Develop your child's musical IQ

Mozart may not increase your child’s IQ, but active involvement with music will increase her musical intelligence. 

Learning Stages

By Dr. James Levine

Father & Parenting Expert

Dr. James Levine, Director of The Fatherhood Project® at The Families and Work Institute in New York City, is the author of Working Fathers: New Strategies for Balancing Work and Family (Harvest Books, 1998).

Can listening to Mozart really help develop your child's I.Q.? Can early exposure to classical music boost your child's mathematical and spatial reasoning—and possibly academic success?

That's the premise of the so-called "Mozart effect," the theory promulgated by music educator Don Campbell that claims classical music stimulates early brain development. In 1998, the popularity of the theory led Georgia Governor Zell Miller to propose the use of public funds to buy a classical music recording for every baby born in his state—more than 100,000 per year. It also led to allegations of pseudo-science and market-hype by some prominent neuroscientists.

Value of music

While controversy over the Mozart effect has not been resolved, emerging research sheds new light on why it makes sense to foster your child's musical ability.

For one, children do seem to be hardwired to love music. That's the conclusion of Dr. Patricia M. Gray and her colleagues at the Biomusic program of the prestigious National Academy of Sciences, which found a "music instinct" in children of every human society known to anthropology.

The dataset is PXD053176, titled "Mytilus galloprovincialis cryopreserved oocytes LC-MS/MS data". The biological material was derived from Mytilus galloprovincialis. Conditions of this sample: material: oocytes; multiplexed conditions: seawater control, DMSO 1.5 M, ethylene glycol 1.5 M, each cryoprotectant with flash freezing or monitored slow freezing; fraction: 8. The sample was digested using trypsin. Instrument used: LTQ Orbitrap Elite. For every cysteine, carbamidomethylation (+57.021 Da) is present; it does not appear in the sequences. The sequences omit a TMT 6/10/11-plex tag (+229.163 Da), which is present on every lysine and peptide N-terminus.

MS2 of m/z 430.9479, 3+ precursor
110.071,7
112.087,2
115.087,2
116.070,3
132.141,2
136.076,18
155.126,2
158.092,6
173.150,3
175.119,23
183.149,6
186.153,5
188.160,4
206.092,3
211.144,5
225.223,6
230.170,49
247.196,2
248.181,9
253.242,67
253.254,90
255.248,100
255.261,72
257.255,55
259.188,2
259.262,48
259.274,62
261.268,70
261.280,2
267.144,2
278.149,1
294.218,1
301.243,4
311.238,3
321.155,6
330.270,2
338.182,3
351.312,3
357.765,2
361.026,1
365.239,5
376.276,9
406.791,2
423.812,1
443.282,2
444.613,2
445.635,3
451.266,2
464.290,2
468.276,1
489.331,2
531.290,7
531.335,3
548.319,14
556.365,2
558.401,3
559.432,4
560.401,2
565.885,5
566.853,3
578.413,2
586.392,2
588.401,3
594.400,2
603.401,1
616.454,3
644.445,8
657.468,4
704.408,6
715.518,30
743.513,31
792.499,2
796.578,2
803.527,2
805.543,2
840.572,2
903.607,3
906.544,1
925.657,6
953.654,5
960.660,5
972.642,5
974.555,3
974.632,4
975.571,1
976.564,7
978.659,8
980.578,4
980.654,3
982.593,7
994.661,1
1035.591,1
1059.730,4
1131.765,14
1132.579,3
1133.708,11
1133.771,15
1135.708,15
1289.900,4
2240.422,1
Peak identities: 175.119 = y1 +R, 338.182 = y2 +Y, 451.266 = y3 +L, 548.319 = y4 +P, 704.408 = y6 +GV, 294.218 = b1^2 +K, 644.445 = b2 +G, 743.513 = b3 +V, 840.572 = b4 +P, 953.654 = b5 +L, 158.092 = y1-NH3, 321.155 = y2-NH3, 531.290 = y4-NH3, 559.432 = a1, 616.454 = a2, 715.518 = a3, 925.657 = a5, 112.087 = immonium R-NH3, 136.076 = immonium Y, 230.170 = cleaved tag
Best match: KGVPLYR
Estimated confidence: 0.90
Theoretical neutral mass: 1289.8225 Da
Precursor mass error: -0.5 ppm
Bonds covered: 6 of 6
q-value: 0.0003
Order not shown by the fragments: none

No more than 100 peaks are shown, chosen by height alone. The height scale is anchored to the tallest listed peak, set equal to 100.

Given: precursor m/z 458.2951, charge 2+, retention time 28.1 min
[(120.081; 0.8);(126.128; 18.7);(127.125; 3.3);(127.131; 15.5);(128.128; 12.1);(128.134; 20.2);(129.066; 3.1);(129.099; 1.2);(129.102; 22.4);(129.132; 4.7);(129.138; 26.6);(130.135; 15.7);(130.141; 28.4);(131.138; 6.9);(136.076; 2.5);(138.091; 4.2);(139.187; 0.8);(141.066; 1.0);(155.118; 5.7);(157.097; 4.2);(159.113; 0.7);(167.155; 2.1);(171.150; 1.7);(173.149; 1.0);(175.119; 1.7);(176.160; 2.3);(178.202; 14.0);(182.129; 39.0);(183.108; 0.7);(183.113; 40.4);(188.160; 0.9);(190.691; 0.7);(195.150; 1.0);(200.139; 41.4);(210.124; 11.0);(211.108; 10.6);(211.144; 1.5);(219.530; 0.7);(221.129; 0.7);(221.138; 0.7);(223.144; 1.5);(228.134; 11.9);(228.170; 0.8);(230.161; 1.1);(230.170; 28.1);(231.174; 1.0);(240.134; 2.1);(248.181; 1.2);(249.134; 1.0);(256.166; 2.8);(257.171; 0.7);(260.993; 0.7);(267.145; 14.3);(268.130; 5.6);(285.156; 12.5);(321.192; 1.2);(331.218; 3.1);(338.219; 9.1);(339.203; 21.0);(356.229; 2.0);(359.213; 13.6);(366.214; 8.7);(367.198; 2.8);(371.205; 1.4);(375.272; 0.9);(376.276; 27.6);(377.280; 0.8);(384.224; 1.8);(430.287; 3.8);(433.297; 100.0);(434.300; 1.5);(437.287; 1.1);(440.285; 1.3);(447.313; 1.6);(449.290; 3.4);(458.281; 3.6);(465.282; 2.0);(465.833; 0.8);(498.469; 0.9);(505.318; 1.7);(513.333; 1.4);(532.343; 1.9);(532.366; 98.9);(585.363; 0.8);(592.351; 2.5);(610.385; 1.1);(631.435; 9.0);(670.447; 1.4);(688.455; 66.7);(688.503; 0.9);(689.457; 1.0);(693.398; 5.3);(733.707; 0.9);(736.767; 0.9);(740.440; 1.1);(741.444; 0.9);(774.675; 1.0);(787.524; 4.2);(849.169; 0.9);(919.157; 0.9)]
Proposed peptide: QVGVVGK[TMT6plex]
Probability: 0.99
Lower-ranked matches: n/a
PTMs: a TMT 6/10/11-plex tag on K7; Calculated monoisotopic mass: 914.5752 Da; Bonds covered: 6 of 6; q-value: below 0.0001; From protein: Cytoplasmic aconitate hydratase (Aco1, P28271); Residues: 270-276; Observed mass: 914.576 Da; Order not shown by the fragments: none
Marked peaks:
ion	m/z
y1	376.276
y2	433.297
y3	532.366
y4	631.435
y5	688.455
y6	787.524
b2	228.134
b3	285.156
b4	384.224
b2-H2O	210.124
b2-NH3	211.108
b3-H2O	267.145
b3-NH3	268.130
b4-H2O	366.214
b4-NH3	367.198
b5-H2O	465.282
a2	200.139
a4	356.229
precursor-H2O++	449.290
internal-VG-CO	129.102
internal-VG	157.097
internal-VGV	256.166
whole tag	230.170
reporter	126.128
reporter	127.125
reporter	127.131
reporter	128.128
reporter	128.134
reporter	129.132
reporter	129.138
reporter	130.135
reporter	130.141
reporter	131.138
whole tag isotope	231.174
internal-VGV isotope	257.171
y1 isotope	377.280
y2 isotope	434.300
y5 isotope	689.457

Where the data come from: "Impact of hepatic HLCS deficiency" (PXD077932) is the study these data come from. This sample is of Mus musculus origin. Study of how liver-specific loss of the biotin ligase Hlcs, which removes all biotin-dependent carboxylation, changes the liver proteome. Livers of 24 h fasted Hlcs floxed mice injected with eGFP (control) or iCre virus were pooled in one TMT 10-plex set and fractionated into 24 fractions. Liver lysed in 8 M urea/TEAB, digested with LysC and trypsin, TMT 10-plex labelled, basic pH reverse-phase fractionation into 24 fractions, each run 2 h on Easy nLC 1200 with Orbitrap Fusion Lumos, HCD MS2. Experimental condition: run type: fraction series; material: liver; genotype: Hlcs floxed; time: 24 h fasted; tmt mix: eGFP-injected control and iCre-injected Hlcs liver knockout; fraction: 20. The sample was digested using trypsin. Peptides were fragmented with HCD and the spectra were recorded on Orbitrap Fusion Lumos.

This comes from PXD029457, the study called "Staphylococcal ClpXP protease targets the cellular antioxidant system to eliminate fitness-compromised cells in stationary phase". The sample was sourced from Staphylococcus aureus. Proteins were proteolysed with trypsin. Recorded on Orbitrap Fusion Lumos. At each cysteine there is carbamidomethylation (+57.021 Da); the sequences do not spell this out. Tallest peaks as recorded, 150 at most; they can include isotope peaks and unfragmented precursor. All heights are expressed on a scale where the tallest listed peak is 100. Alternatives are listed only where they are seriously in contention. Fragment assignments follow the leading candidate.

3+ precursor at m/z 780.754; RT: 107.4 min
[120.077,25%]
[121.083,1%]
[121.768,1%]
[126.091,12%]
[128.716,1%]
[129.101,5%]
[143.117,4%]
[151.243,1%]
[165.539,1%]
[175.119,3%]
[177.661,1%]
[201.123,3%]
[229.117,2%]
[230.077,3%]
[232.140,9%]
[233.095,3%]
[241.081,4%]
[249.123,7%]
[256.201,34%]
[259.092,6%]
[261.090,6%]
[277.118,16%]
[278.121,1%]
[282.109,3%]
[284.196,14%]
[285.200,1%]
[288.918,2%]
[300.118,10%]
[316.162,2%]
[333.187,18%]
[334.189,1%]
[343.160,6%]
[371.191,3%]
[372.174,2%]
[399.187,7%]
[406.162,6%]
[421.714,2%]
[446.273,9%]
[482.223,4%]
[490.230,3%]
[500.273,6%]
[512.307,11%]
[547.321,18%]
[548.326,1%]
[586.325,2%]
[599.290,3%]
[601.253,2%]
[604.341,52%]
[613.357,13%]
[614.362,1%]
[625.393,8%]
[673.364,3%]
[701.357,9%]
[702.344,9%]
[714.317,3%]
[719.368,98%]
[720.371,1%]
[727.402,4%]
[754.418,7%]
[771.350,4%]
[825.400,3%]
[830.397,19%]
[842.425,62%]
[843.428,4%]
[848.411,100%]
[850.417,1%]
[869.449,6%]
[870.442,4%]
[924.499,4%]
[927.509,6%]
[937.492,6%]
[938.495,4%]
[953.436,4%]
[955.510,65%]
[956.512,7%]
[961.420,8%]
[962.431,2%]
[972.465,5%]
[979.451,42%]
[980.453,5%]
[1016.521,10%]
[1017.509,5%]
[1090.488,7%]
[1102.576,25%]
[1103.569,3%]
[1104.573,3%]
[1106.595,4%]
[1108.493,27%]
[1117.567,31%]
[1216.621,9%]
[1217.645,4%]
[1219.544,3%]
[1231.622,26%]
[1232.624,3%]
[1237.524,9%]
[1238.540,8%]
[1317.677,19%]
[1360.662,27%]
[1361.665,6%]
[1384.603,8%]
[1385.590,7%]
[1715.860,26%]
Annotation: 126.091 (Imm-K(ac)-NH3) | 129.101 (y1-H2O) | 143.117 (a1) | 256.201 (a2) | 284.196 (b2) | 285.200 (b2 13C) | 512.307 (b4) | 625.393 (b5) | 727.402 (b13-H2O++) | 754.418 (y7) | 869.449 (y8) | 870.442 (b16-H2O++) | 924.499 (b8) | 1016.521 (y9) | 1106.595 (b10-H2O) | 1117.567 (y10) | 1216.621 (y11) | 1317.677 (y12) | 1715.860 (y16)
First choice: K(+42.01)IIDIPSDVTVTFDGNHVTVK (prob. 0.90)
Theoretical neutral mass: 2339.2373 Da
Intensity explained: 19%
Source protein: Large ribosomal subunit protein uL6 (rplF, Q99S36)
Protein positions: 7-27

Second, according to Harvard University's Dr. Howard Gardner, "musical intelligence" does seem to be a distinct capacity—along with "physical intelligence," "artistic intelligence" and others. Since traditional schooling rarely values what Gardner calls the "multiple intelligences," it's up to parents to take a more active role.

Gardner's colleagues at Harvard's Project Zero are now discovering that active involvement with music—not just passive listening—is what develops musical intelligence.

Develop your child’s musical intelligence

Sing to your baby. Research shows that babies as young as two months can detect a melody. Moreover, babies can differentiate between a father's voice and a mother's. Pitch and rhythm are the two most distinct elements of music. When your child hears different voices singing, she gains practice in actively discriminating between different pitches.

Use your car time. Carry a supply of children's music in your car and sing along with your children while you drive. As your child gets older introduce other genres like show tunes, jazz, and classical music. Music helps while away the hours on long car trips and soothes impatience when caught in traffic. Children enjoy the togetherness of this activity.

Make music together. Among the Anang, a highly musical tribe in Nigeria, fathers fashion special drums for their toddlers. Pass out some wooden spoons or chopsticks; tap out a beat with your child on some wooden blocks or a countertop. Put some dried beans or rice in a can to make shakers, and move around with your child as she shakes the rhythm to whatever song is playing on the stereo.

See some live music together. Take your child to see live musicians perform. The concert does not have to be fancy or expensive, just one that will shows your child music is an activity that, with practice, can lead to real accomplishment.